FIG. 3 shows the results of a series of adsorption tests conducted with limestone pellets coated with type IV Portland cement. Overall pellet diameter was 3.35 mm and shell thickness was 0.50 mm.
FIG. 4 shows the effect of steam curing time on the pressure required to crush composite pellets with a diameter of 4.76 mm. Core composed of 80% limestone and 20% CA-14 calcium aluminate cement. Shell composed of 60% limestone and 40% CA-14 calcium aluminate cement.
FIG. 5 shows how the rate of adsorption differs among a limestone pellet, a core composed of 80% limestone and 20% CA-14 calcium aluminate cement, and a pellet with a similar core surrounded by a shell composed of 60% limestone and 40% CA-14 calcium aluminate cement.
FIG. 6 shows the effect of temperature on rate of adsorption of composite pellets treated with 1.1% H2S at 880° C. Pellet composition is the same as in FIG. 4.
FIG. 7 shows the effect of H2S concentration on the rate of adsorption of composite pellets at 880° C. Pellet composition is the same as in FIG. 4.
FIG. 8 is a micrograph of a cross section of a freshly made core-in-shell pellet. Core composed of 90% limestone and 10% A-16SG alumina. Shell composed of 48% tabular alumina, 32% A-16SC alumina, and 20% limestone.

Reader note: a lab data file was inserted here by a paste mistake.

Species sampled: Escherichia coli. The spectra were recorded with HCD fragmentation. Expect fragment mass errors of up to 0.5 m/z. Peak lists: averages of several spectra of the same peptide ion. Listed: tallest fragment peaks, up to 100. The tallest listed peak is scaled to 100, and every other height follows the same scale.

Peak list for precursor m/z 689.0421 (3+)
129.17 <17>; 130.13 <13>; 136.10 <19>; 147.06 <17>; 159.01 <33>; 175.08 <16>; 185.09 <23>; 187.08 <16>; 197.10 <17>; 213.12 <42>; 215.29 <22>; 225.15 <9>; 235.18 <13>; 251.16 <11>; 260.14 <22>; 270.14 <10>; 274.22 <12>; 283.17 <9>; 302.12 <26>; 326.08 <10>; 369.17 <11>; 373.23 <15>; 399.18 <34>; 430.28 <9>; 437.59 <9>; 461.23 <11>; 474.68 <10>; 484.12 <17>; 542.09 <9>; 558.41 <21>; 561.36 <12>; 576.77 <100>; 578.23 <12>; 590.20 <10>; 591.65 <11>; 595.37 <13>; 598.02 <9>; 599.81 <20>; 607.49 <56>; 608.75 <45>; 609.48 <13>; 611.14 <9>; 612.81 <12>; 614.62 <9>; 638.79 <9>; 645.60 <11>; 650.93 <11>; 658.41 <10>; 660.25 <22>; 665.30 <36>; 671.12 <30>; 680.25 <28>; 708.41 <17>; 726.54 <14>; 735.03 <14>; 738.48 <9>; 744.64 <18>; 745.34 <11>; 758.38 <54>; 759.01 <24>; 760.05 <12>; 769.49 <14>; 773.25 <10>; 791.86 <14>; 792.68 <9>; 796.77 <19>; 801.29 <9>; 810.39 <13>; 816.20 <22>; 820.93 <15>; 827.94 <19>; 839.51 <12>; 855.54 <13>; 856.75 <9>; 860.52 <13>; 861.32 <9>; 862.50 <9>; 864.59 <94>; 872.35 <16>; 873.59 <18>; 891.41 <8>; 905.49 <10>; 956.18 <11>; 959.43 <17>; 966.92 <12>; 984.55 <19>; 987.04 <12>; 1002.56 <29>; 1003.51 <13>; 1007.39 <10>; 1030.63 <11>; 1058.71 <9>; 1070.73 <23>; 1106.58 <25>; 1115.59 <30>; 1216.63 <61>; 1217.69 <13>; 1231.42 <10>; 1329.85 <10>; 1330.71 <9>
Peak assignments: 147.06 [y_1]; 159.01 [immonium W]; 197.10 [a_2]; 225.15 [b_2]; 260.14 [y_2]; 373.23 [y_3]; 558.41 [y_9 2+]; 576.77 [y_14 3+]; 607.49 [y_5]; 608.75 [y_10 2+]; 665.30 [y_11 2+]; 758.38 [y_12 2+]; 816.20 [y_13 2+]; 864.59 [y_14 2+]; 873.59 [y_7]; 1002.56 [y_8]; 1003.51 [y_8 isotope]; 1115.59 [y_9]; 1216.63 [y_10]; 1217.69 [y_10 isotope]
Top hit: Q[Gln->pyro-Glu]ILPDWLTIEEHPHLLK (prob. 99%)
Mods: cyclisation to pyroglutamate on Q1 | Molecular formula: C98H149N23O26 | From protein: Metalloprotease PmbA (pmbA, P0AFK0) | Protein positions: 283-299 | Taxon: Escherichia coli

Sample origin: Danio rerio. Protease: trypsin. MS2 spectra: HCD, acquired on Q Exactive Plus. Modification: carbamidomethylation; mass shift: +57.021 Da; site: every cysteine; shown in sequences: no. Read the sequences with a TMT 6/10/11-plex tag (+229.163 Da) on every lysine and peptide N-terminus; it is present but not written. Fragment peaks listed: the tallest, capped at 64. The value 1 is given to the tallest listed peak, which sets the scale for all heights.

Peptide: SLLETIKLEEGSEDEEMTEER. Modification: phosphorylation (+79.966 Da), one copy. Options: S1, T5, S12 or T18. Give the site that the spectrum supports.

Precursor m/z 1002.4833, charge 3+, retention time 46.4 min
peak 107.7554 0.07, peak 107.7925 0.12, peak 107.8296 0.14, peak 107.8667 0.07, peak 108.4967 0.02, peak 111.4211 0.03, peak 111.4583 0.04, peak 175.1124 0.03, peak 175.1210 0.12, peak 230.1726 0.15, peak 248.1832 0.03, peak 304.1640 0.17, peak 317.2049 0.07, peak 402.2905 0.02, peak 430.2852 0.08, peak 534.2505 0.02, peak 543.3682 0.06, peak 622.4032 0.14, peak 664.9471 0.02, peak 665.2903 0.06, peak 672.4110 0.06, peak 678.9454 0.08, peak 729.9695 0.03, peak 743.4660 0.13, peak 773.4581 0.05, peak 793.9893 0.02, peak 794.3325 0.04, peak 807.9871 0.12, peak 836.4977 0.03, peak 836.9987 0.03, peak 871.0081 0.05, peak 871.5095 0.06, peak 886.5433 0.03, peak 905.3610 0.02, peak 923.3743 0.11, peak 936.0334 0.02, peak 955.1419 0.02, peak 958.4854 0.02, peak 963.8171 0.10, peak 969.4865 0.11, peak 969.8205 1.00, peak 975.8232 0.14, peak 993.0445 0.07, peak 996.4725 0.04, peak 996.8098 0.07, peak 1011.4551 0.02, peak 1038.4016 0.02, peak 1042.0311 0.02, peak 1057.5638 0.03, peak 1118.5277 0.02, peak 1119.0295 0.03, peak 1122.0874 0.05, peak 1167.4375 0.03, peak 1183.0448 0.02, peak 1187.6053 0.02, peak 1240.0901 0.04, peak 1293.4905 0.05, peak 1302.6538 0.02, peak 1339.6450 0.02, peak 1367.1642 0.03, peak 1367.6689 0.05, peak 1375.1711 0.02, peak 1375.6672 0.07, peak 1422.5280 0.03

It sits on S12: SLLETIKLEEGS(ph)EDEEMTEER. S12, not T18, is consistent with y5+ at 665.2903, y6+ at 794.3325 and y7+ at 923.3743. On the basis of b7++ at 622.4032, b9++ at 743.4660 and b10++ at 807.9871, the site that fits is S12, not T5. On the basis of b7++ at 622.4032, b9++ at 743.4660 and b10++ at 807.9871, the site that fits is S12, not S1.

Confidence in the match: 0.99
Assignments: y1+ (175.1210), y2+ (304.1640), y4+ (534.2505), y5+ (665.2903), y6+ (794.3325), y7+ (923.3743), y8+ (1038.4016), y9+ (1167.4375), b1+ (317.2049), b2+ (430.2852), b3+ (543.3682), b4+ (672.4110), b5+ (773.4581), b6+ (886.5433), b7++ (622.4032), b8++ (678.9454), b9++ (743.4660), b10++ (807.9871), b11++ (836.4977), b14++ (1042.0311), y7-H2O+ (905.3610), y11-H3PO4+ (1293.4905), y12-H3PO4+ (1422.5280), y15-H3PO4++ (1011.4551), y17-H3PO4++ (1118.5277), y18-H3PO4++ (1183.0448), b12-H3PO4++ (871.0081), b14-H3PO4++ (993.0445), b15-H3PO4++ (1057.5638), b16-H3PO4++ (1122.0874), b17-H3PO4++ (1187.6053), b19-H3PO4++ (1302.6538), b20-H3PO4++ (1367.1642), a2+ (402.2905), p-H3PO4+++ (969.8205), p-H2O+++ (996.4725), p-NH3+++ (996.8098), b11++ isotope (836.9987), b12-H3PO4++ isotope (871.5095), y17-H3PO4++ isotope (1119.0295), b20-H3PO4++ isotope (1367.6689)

FIG. 9 is a micrograph of a cross section of a core-in-shell pellet after heat treatment at 1100° C. for 2 hrs. Pellet composition is the same as in FIG. 8.
The present invention is a “core-in-shell” sorbent.
The core of the sorbent is a reactive compound. The core is made of material which will adsorb a desired compound or class of compounds or react with the compound(s) in order to remove it from, for example, an effluent stream. For example, for desulfurization of hot gas stream applications the reactive core can be calcium-based, e.g., limestone or lime. The shell of the sorbent is a material which gives the pellet sufficient strength while allowing gas to penetrate to (diffuse to) the sorbent material in the core. With a limestone core, the successful protective layer (shell) has been largely refractory cement or alumina.